State government warned over role of local councils

STATE government has been warned that councils aren't rubber stamps after the launch this week of a "Planning Healthcheck" pilot project.

The project was announced at an Urban Development Institute of Australia function in Brisbane by Premier Campbell Newman who said it would build on the planning reform already rolled out by the government.

The Newman Government made an election commitment to give local authorities back control of planning decisions but it is becoming clear that will be within tightly defined boundaries.

"We will keep improving council planning systems this year with the roll-out of three regional plans, the introduction of a State Planning Policy and a State Assessment and Referral Agency, plus a review of the infrastructure charges framework,'' Mr Newman said.

"Now we're looking at the issue of cultural and attitudinal change so we can create Australia's most efficient and effective planning and development system."

Deputy Premier and Minister for State Development, Infrastructure and Planning Jeff Seeney said while industry had embraced the reform agenda, some local governments needed to improve their planning processes.

"The concerns raised include excessive approval timeframes, minor matters being bogged down through requiring applications, fees that bear no relation to the cost of assessment, and development standards that are 'gold plated', or excessive," Mr Seeney said.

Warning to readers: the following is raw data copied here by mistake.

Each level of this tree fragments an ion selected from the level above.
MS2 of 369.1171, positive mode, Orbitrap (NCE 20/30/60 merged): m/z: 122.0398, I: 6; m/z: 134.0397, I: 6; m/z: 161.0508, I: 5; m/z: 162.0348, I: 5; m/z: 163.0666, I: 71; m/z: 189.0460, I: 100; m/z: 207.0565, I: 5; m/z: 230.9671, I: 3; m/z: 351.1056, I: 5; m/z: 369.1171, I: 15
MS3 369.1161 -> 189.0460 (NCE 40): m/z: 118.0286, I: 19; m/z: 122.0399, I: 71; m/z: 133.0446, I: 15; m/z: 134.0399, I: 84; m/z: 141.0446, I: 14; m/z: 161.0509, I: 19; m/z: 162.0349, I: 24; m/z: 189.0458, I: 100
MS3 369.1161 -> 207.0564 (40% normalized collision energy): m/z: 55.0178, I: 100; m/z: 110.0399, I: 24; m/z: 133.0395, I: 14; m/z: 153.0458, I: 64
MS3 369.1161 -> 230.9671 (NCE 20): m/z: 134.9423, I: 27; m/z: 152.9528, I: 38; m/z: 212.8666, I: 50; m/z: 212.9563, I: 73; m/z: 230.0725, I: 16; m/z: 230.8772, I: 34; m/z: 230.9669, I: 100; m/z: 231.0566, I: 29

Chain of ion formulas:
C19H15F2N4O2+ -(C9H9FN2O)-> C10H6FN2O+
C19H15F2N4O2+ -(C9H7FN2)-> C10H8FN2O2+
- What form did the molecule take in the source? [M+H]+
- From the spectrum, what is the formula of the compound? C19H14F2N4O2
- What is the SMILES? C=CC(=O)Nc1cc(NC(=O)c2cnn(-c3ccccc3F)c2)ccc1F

"The pilot scheme will be used to create a simple system for a council to assess their processes against the State Government's expectations of best practice, identify areas for improvements and report against meaningful key performance indicators.''

LGAQ president Margaret de Wit however has made it clear that any robust planning health check must also measure the satisfaction levels the community has with outcomes declaring it the ultimate end user.

"While we support this pilot 'health check' we trust this is only a first step, because there needs to be a broader framework of performance monitoring," she said.

"Throwaway comments about councils' 'gold plating' - or using excessive - standards don't reflect reality, on two accounts.

"Firstly councils only recover between 60 and 70% of the true cost of providing new capital infrastructure to support housing, commercial and industrial development and are not in the business of poking themselves in the eye - it fails the logic test.

"Secondly, it's the State Government, through legislation, that sets the actual standard for water, sewerage, garbage and drainage infrastructure standards.

"If they really believe the standards are 'gold plated', it's in their power to reduce them."

LGAQ CEO Greg Hallam said planning did not occur in a vacuum.

He said the community was the ultimate purchaser and if it thought decisions were wrong or made without the appropriate opportunity for them to comment that was the issue.

"A model system is not just about churning out approvals but about good decisions made within appropriate time frames without court action,'' Mr Hallam said.

"We are not a sausage factory with a rubber stamp at the end."